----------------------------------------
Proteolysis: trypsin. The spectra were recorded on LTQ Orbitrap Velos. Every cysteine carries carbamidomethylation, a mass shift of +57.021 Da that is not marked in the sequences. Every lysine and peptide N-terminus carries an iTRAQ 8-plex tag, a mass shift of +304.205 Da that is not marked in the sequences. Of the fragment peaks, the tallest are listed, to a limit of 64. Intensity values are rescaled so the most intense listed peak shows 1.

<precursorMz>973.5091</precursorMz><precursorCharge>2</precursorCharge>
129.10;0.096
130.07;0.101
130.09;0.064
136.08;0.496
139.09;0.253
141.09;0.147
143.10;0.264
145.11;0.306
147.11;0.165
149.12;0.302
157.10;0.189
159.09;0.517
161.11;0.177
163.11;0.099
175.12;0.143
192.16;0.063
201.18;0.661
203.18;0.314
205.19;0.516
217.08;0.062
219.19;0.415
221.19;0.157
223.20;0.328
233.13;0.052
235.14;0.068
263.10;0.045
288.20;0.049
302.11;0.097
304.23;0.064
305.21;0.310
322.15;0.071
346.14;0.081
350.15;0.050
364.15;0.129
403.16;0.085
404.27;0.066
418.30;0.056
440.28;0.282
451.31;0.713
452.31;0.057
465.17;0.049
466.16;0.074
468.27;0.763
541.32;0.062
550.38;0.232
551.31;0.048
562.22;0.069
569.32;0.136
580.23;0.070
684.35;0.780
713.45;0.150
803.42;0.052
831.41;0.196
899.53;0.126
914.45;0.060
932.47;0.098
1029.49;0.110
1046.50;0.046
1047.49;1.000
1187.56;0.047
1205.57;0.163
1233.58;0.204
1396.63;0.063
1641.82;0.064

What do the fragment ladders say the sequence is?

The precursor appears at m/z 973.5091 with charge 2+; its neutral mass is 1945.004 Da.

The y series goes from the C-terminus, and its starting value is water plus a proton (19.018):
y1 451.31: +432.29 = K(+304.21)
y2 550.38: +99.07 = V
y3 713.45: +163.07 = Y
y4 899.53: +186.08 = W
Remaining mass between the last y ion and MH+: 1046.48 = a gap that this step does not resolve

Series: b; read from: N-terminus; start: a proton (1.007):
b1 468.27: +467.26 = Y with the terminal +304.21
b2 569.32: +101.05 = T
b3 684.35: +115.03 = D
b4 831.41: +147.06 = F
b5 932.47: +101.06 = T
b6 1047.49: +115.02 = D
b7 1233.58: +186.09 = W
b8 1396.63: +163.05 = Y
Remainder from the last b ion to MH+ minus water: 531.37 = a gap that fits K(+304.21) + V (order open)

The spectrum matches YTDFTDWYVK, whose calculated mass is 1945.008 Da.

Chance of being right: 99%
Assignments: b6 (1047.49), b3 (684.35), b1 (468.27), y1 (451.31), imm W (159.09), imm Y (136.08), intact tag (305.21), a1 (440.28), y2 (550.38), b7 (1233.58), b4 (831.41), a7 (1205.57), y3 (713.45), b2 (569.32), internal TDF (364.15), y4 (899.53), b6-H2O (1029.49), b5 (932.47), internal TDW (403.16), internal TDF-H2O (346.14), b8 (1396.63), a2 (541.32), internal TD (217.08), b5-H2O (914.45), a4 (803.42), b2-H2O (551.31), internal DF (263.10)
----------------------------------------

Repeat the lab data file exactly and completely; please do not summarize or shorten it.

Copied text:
Proteolysis: trypsin. The spectra were recorded on LTQ Orbitrap Velos. Every cysteine carries carbamidomethylation, a mass shift of +57.021 Da that is not marked in the sequences. Every lysine and peptide N-terminus carries an iTRAQ 8-plex tag, a mass shift of +304.205 Da that is not marked in the sequences. Of the fragment peaks, the tallest are listed, to a limit of 64. Intensity values are rescaled so the most intense listed peak shows 1.

<precursorMz>973.5091</precursorMz><precursorCharge>2</precursorCharge>
129.10;0.096
130.07;0.101
130.09;0.064
136.08;0.496
139.09;0.253
141.09;0.147
143.10;0.264
145.11;0.306
147.11;0.165
149.12;0.302
157.10;0.189
159.09;0.517
161.11;0.177
163.11;0.099
175.12;0.143
192.16;0.063
201.18;0.661
203.18;0.314
205.19;0.516
217.08;0.062
219.19;0.415
221.19;0.157
223.20;0.328
233.13;0.052
235.14;0.068
263.10;0.045
288.20;0.049
302.11;0.097
304.23;0.064
305.21;0.310
322.15;0.071
346.14;0.081
350.15;0.050
364.15;0.129
403.16;0.085
404.27;0.066
418.30;0.056
440.28;0.282
451.31;0.713
452.31;0.057
465.17;0.049
466.16;0.074
468.27;0.763
541.32;0.062
550.38;0.232
551.31;0.048
562.22;0.069
569.32;0.136
580.23;0.070
684.35;0.780
713.45;0.150
803.42;0.052
831.41;0.196
899.53;0.126
914.45;0.060
932.47;0.098
1029.49;0.110
1046.50;0.046
1047.49;1.000
1187.56;0.047
1205.57;0.163
1233.58;0.204
1396.63;0.063
1641.82;0.064

What do the fragment ladders say the sequence is?

The precursor appears at m/z 973.5091 with charge 2+; its neutral mass is 1945.004 Da.

The y series goes from the C-terminus, and its starting value is water plus a proton (19.018):
y1 451.31: +432.29 = K(+304.21)
y2 550.38: +99.07 = V
y3 713.45: +163.07 = Y
y4 899.53: +186.08 = W
Remaining mass between the last y ion and MH+: 1046.48 = a gap that this step does not resolve

Series: b; read from: N-terminus; start: a proton (1.007):
b1 468.27: +467.26 = Y with the terminal +304.21
b2 569.32: +101.05 = T
b3 684.35: +115.03 = D
b4 831.41: +147.06 = F
b5 932.47: +101.06 = T
b6 1047.49: +115.02 = D
b7 1233.58: +186.09 = W
b8 1396.63: +163.05 = Y
Remainder from the last b ion to MH+ minus water: 531.37 = a gap that fits K(+304.21) + V (order open)

The spectrum matches YTDFTDWYVK, whose calculated mass is 1945.008 Da.

Chance of being right: 99%
Assignments: b6 (1047.49), b3 (684.35), b1 (468.27), y1 (451.31), imm W (159.09), imm Y (136.08), intact tag (305.21), a1 (440.28), y2 (550.38), b7 (1233.58), b4 (831.41), a7 (1205.57), y3 (713.45), b2 (569.32), internal TDF (364.15), y4 (899.53), b6-H2O (1029.49), b5 (932.47), internal TDW (403.16), internal TDF-H2O (346.14), b8 (1396.63), a2 (541.32), internal TD (217.08), b5-H2O (914.45), a4 (803.42), b2-H2O (551.31), internal DF (263.10)